Tuesday, March 10, 2009

Divinity in Charleston

The famous and historic city of Charleston, South Carolina is known for many things, but is not typically recognized for its role in the urban art movement. Charleston was, however, the original home of the 1986 Obey campaign, and played a small part in the phenomenology of Andre the Giant Has a Posse. OBEY spanned the globe, growing out of the cosmopolitan seaside city of Charleston, into a world-wide phenomenon in urban street art.

But this post isn't about the guy who famously created Andre the Giant has a Posse, and the Obama campaigns. This post is about two emerging graffiti campaigns - one spreading a message of the divine, and the other, on the side of The Cosmopolitan Charlestonian's house.

Over the course of the last few months a string of introspective graffiti art has been showing up on the streets of downtown Charleston. Applied by stencil, each one presents a thought-provoking statement to passers-by. The campaign's deeper substance, however, is rooted in the question, "what is 1.618?" And this is where divinity comes in.

The answer to the 1.618 question is, Phi.

For 1.618 is the measurement of divine proportion, also known as "the golden ratio." Studied by Divinci and found over and over again in nature, 1.618 is a representation of divine perfection and beauty.The depth of the message in a good graffiti campaign is not lost on us, but the line between property damage and free expression is often crossed by urban graffiti art. The difference between art appreciation and property value depreciation is obviously made clear when it happens to you.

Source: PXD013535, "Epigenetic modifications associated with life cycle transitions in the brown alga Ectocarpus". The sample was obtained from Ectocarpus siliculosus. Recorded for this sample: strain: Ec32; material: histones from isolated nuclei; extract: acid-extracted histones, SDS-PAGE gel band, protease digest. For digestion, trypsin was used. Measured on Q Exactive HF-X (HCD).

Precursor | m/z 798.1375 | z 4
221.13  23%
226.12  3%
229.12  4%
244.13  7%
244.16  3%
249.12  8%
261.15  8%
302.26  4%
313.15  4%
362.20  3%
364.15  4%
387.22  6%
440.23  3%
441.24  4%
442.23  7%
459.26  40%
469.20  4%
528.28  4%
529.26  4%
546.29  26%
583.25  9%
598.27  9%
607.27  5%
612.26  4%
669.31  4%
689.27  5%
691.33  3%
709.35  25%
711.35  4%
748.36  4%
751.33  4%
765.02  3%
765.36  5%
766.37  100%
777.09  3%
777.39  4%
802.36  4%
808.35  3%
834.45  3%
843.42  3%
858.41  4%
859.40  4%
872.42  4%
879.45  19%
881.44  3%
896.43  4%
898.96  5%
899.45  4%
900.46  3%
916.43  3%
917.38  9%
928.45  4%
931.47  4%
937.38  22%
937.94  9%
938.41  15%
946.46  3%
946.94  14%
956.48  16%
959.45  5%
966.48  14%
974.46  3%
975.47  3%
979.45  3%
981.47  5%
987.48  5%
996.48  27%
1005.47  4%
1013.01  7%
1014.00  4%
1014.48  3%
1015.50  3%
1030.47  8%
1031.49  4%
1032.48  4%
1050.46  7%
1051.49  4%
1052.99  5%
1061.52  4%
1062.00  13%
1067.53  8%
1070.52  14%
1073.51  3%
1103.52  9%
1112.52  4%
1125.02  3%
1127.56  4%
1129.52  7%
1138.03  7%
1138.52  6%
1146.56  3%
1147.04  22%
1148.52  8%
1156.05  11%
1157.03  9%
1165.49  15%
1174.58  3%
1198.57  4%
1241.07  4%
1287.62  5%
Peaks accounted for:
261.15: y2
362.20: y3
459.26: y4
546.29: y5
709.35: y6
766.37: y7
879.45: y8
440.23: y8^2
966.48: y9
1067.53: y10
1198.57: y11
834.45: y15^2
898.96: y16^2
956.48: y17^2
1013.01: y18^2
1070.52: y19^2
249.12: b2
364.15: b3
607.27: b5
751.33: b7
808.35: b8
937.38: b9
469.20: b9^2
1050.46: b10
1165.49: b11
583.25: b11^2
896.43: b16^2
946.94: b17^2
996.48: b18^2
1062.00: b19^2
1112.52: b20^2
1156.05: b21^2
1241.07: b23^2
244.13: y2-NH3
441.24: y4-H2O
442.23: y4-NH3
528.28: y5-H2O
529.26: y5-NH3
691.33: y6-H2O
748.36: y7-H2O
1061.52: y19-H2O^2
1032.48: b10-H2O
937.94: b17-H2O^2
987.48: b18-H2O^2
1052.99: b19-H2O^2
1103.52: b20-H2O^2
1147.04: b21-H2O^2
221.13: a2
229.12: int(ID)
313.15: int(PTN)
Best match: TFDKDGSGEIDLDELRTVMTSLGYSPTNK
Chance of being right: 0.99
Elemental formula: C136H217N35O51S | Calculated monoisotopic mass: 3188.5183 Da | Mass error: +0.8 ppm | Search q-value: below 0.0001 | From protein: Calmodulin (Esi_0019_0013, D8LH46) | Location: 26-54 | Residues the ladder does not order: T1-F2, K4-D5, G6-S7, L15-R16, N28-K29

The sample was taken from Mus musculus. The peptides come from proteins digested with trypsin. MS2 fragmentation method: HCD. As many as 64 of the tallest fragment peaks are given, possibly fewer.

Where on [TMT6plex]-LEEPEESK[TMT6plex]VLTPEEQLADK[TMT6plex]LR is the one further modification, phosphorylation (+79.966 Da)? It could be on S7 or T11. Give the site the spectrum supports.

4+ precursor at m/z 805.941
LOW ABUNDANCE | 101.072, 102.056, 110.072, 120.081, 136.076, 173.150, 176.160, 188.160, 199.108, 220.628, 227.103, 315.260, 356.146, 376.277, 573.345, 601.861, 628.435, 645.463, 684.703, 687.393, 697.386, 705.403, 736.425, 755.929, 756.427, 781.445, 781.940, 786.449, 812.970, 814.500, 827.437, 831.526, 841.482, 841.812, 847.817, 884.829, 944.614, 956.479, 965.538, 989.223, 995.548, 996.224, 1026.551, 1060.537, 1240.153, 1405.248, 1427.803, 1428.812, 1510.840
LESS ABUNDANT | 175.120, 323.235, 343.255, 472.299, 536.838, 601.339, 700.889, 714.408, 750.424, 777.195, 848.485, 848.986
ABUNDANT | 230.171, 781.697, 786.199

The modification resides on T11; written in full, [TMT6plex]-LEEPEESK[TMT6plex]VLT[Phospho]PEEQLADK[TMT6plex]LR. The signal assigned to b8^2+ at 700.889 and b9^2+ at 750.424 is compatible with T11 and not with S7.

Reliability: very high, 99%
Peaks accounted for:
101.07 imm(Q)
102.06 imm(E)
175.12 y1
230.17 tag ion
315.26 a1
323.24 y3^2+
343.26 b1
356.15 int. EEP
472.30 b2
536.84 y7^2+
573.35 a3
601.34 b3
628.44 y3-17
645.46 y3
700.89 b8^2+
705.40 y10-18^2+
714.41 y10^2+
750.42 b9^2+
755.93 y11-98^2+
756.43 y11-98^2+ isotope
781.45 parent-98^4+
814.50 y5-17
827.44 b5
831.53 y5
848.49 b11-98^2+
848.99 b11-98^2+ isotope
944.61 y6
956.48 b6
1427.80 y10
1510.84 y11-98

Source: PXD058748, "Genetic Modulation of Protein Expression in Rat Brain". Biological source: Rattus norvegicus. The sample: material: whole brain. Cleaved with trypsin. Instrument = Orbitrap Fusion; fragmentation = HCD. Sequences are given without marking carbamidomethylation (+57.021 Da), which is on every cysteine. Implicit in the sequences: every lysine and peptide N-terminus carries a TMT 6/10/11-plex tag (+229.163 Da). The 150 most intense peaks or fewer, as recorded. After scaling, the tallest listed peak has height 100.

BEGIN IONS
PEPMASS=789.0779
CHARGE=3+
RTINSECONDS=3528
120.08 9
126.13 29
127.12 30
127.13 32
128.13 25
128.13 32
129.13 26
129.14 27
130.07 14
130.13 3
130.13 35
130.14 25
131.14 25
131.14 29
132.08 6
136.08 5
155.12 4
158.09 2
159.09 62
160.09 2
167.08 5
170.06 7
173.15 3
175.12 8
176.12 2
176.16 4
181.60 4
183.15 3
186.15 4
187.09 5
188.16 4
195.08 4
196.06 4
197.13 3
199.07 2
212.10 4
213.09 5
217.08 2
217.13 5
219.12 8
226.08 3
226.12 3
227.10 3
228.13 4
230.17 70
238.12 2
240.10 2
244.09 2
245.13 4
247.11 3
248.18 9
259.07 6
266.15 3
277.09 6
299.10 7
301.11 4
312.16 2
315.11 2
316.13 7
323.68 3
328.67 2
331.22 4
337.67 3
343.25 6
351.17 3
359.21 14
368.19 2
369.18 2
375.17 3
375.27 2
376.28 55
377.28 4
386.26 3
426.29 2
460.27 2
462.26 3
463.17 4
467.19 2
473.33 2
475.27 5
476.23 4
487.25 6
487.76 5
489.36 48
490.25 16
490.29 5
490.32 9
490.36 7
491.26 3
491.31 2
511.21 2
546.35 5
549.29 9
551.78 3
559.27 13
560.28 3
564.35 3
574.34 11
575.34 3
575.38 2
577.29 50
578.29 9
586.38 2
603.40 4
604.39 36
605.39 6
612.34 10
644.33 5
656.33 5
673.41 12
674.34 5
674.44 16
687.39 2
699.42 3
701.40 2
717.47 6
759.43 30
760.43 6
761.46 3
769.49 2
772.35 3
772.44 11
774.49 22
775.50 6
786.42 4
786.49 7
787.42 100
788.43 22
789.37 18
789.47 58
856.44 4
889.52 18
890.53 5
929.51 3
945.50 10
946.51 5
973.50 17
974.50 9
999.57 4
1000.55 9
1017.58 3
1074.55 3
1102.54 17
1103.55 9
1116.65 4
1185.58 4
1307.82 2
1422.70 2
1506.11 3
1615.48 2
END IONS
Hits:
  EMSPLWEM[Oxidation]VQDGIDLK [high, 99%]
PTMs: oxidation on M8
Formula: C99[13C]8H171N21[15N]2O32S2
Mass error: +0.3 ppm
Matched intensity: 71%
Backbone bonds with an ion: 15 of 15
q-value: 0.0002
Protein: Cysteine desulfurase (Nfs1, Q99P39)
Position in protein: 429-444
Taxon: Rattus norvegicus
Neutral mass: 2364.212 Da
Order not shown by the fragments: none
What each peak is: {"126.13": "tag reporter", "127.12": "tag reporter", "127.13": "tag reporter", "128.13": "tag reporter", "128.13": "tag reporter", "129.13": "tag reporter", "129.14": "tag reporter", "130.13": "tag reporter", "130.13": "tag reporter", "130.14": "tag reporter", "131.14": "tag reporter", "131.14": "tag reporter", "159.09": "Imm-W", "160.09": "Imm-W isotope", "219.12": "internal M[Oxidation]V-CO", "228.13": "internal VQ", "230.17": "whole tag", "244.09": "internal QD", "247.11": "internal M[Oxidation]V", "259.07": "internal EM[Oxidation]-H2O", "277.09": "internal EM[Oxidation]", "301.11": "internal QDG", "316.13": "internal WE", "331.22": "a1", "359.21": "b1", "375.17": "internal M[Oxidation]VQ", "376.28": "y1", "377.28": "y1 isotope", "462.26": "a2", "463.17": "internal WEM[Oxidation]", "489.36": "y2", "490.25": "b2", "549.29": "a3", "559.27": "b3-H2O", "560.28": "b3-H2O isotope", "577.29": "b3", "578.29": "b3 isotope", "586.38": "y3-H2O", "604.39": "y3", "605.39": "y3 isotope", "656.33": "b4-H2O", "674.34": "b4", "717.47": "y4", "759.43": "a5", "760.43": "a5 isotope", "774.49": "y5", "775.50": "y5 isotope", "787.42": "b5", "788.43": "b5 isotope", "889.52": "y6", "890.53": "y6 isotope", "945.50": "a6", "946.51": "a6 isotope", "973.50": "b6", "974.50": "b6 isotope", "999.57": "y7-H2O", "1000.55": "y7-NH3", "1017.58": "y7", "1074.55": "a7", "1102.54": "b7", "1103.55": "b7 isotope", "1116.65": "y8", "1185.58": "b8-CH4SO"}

Bad graffiti campaigns seem to crop up everywhere in Charleston regardless of the fact that Charleston's officials continuously fight the graffiti movement.

Perhaps one can imagine why we may not find the message sprayed on our own wall quite as intriguing as the 1.618 campaign. This note, making a billboard out of the side of our home, simply states, "I'd like to take over this corner." Too bad for the artist a local Sherwin Williams store is one block away, and they know how to match colors. We are armed with exterior paint.

Regardless of being vandalization victims, we are going to continue to look down for those subtle messages, inspired by the divine, being sprayed most typically at ankle level, or directly on random sidewalks.

Torn between art appreciation and victimization, we're simply left trying to compromise. So, we submit this - Dear Universe: If for some reason we are to be revisited by the Graffiti Gods....will you at least send the guy with the deeply thoughtful messages?